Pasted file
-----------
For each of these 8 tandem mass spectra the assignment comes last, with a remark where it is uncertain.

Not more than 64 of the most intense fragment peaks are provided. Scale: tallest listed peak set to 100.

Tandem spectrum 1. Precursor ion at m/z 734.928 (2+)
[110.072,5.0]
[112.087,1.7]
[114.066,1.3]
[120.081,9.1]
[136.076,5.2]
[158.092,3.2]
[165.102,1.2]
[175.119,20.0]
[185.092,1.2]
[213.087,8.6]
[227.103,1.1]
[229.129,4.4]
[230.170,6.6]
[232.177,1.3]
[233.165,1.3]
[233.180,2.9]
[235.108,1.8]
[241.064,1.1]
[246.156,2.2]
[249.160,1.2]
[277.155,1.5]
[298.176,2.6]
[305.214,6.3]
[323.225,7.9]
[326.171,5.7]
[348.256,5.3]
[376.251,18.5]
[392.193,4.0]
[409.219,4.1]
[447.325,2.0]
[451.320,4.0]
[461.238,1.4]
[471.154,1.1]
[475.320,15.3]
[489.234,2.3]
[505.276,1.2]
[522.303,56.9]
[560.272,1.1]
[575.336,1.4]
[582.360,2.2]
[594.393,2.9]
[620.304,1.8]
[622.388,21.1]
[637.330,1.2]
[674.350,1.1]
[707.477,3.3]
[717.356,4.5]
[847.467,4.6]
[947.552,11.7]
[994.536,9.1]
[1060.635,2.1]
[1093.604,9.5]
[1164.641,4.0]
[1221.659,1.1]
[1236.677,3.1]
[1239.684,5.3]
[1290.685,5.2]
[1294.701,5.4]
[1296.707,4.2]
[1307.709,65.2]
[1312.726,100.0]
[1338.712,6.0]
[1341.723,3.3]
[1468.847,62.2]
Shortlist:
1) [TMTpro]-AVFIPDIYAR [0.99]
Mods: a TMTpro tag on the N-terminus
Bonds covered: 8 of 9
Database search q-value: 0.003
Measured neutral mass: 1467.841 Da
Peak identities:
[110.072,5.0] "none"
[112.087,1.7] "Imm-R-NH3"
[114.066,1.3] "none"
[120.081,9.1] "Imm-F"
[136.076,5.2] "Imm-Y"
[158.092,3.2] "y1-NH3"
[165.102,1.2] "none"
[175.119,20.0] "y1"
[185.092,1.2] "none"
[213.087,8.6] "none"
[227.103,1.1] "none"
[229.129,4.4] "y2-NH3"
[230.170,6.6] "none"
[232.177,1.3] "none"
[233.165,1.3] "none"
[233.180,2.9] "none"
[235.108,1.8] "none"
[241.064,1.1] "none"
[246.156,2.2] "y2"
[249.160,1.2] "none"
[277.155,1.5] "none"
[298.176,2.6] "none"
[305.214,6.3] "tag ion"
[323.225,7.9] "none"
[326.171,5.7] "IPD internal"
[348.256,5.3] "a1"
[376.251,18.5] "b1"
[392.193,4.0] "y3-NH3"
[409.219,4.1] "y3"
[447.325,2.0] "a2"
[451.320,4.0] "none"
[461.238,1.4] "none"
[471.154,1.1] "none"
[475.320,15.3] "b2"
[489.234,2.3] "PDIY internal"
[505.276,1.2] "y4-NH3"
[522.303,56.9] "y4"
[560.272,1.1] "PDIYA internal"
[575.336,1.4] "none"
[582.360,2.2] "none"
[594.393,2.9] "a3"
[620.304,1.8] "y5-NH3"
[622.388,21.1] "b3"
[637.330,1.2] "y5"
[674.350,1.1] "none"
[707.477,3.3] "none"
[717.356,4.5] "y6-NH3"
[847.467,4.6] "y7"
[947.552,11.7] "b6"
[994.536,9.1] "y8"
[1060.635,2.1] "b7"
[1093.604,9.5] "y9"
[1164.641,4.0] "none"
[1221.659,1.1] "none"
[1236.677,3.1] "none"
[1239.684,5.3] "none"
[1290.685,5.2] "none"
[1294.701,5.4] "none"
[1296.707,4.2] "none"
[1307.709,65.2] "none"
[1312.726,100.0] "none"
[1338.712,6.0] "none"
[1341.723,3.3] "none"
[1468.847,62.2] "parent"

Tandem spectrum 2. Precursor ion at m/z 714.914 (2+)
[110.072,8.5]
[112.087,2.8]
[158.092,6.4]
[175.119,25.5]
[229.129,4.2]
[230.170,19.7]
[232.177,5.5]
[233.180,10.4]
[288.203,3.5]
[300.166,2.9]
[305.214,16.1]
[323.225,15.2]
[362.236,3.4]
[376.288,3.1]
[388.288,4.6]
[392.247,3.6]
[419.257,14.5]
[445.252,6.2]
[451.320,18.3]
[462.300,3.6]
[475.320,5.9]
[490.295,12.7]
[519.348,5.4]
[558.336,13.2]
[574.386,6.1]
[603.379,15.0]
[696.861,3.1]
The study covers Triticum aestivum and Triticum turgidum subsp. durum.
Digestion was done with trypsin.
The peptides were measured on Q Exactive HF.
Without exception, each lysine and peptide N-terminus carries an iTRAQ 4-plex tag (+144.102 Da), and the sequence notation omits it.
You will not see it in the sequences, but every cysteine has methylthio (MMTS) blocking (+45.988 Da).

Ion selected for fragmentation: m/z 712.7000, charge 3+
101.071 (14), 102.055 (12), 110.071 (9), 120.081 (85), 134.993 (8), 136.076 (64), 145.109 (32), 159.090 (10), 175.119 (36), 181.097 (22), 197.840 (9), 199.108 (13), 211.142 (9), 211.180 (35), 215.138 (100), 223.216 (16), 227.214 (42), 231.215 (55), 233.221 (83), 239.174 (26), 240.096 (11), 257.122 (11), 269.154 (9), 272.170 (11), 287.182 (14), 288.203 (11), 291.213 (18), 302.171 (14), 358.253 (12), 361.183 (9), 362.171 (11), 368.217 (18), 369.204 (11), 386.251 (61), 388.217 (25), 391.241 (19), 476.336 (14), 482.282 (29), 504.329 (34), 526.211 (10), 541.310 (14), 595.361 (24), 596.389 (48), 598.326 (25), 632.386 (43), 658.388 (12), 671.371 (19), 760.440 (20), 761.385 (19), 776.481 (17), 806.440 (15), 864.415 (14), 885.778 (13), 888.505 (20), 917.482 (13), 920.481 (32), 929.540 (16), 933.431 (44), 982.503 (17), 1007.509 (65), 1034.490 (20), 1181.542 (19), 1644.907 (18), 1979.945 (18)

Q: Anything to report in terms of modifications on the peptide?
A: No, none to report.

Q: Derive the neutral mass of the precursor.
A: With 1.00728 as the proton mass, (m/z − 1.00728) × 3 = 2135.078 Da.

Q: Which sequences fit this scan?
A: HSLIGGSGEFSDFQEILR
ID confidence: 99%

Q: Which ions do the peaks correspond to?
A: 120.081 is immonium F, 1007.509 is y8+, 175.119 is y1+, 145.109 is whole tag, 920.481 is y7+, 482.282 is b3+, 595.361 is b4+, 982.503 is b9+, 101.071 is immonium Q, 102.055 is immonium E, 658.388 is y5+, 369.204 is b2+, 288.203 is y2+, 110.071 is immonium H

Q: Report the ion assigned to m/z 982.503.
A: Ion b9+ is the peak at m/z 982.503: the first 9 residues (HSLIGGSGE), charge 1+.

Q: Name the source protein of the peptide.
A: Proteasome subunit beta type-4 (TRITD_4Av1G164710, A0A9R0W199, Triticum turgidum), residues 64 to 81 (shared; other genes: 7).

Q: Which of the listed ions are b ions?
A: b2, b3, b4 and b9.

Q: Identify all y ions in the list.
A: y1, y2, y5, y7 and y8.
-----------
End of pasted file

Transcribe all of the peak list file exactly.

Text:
For each of these 8 tandem mass spectra the assignment comes last, with a remark where it is uncertain.

Not more than 64 of the most intense fragment peaks are provided. Scale: tallest listed peak set to 100.

Tandem spectrum 1. Precursor ion at m/z 734.928 (2+)
[110.072,5.0]
[112.087,1.7]
[114.066,1.3]
[120.081,9.1]
[136.076,5.2]
[158.092,3.2]
[165.102,1.2]
[175.119,20.0]
[185.092,1.2]
[213.087,8.6]
[227.103,1.1]
[229.129,4.4]
[230.170,6.6]
[232.177,1.3]
[233.165,1.3]
[233.180,2.9]
[235.108,1.8]
[241.064,1.1]
[246.156,2.2]
[249.160,1.2]
[277.155,1.5]
[298.176,2.6]
[305.214,6.3]
[323.225,7.9]
[326.171,5.7]
[348.256,5.3]
[376.251,18.5]
[392.193,4.0]
[409.219,4.1]
[447.325,2.0]
[451.320,4.0]
[461.238,1.4]
[471.154,1.1]
[475.320,15.3]
[489.234,2.3]
[505.276,1.2]
[522.303,56.9]
[560.272,1.1]
[575.336,1.4]
[582.360,2.2]
[594.393,2.9]
[620.304,1.8]
[622.388,21.1]
[637.330,1.2]
[674.350,1.1]
[707.477,3.3]
[717.356,4.5]
[847.467,4.6]
[947.552,11.7]
[994.536,9.1]
[1060.635,2.1]
[1093.604,9.5]
[1164.641,4.0]
[1221.659,1.1]
[1236.677,3.1]
[1239.684,5.3]
[1290.685,5.2]
[1294.701,5.4]
[1296.707,4.2]
[1307.709,65.2]
[1312.726,100.0]
[1338.712,6.0]
[1341.723,3.3]
[1468.847,62.2]
Shortlist:
1) [TMTpro]-AVFIPDIYAR [0.99]
Mods: a TMTpro tag on the N-terminus
Bonds covered: 8 of 9
Database search q-value: 0.003
Measured neutral mass: 1467.841 Da
Peak identities:
[110.072,5.0] "none"
[112.087,1.7] "Imm-R-NH3"
[114.066,1.3] "none"
[120.081,9.1] "Imm-F"
[136.076,5.2] "Imm-Y"
[158.092,3.2] "y1-NH3"
[165.102,1.2] "none"
[175.119,20.0] "y1"
[185.092,1.2] "none"
[213.087,8.6] "none"
[227.103,1.1] "none"
[229.129,4.4] "y2-NH3"
[230.170,6.6] "none"
[232.177,1.3] "none"
[233.165,1.3] "none"
[233.180,2.9] "none"
[235.108,1.8] "none"
[241.064,1.1] "none"
[246.156,2.2] "y2"
[249.160,1.2] "none"
[277.155,1.5] "none"
[298.176,2.6] "none"
[305.214,6.3] "tag ion"
[323.225,7.9] "none"
[326.171,5.7] "IPD internal"
[348.256,5.3] "a1"
[376.251,18.5] "b1"
[392.193,4.0] "y3-NH3"
[409.219,4.1] "y3"
[447.325,2.0] "a2"
[451.320,4.0] "none"
[461.238,1.4] "none"
[471.154,1.1] "none"
[475.320,15.3] "b2"
[489.234,2.3] "PDIY internal"
[505.276,1.2] "y4-NH3"
[522.303,56.9] "y4"
[560.272,1.1] "PDIYA internal"
[575.336,1.4] "none"
[582.360,2.2] "none"
[594.393,2.9] "a3"
[620.304,1.8] "y5-NH3"
[622.388,21.1] "b3"
[637.330,1.2] "y5"
[674.350,1.1] "none"
[707.477,3.3] "none"
[717.356,4.5] "y6-NH3"
[847.467,4.6] "y7"
[947.552,11.7] "b6"
[994.536,9.1] "y8"
[1060.635,2.1] "b7"
[1093.604,9.5] "y9"
[1164.641,4.0] "none"
[1221.659,1.1] "none"
[1236.677,3.1] "none"
[1239.684,5.3] "none"
[1290.685,5.2] "none"
[1294.701,5.4] "none"
[1296.707,4.2] "none"
[1307.709,65.2] "none"
[1312.726,100.0] "none"
[1338.712,6.0] "none"
[1341.723,3.3] "none"
[1468.847,62.2] "parent"

Tandem spectrum 2. Precursor ion at m/z 714.914 (2+)
[110.072,8.5]
[112.087,2.8]
[158.092,6.4]
[175.119,25.5]
[229.129,4.2]
[230.170,19.7]
[232.177,5.5]
[233.180,10.4]
[288.203,3.5]
[300.166,2.9]
[305.214,16.1]
[323.225,15.2]
[362.236,3.4]
[376.288,3.1]
[388.288,4.6]
[392.247,3.6]
[419.257,14.5]
[445.252,6.2]
[451.320,18.3]
[462.300,3.6]
[475.320,5.9]
[490.295,12.7]
[519.348,5.4]
[558.336,13.2]
[574.386,6.1]
[603.379,15.0]
[696.861,3.1]
The study covers Triticum aestivum and Triticum turgidum subsp. durum.
Digestion was done with trypsin.
The peptides were measured on Q Exactive HF.
Without exception, each lysine and peptide N-terminus carries an iTRAQ 4-plex tag (+144.102 Da), and the sequence notation omits it.
You will not see it in the sequences, but every cysteine has methylthio (MMTS) blocking (+45.988 Da).

Ion selected for fragmentation: m/z 712.7000, charge 3+
101.071 (14), 102.055 (12), 110.071 (9), 120.081 (85), 134.993 (8), 136.076 (64), 145.109 (32), 159.090 (10), 175.119 (36), 181.097 (22), 197.840 (9), 199.108 (13), 211.142 (9), 211.180 (35), 215.138 (100), 223.216 (16), 227.214 (42), 231.215 (55), 233.221 (83), 239.174 (26), 240.096 (11), 257.122 (11), 269.154 (9), 272.170 (11), 287.182 (14), 288.203 (11), 291.213 (18), 302.171 (14), 358.253 (12), 361.183 (9), 362.171 (11), 368.217 (18), 369.204 (11), 386.251 (61), 388.217 (25), 391.241 (19), 476.336 (14), 482.282 (29), 504.329 (34), 526.211 (10), 541.310 (14), 595.361 (24), 596.389 (48), 598.326 (25), 632.386 (43), 658.388 (12), 671.371 (19), 760.440 (20), 761.385 (19), 776.481 (17), 806.440 (15), 864.415 (14), 885.778 (13), 888.505 (20), 917.482 (13), 920.481 (32), 929.540 (16), 933.431 (44), 982.503 (17), 1007.509 (65), 1034.490 (20), 1181.542 (19), 1644.907 (18), 1979.945 (18)

Q: Anything to report in terms of modifications on the peptide?
A: No, none to report.

Q: Derive the neutral mass of the precursor.
A: With 1.00728 as the proton mass, (m/z − 1.00728) × 3 = 2135.078 Da.

Q: Which sequences fit this scan?
A: HSLIGGSGEFSDFQEILR
ID confidence: 99%

Q: Which ions do the peaks correspond to?
A: 120.081 is immonium F, 1007.509 is y8+, 175.119 is y1+, 145.109 is whole tag, 920.481 is y7+, 482.282 is b3+, 595.361 is b4+, 982.503 is b9+, 101.071 is immonium Q, 102.055 is immonium E, 658.388 is y5+, 369.204 is b2+, 288.203 is y2+, 110.071 is immonium H

Q: Report the ion assigned to m/z 982.503.
A: Ion b9+ is the peak at m/z 982.503: the first 9 residues (HSLIGGSGE), charge 1+.

Q: Name the source protein of the peptide.
A: Proteasome subunit beta type-4 (TRITD_4Av1G164710, A0A9R0W199, Triticum turgidum), residues 64 to 81 (shared; other genes: 7).

Q: Which of the listed ions are b ions?
A: b2, b3, b4 and b9.

Q: Identify all y ions in the list.
A: y1, y2, y5, y7 and y8.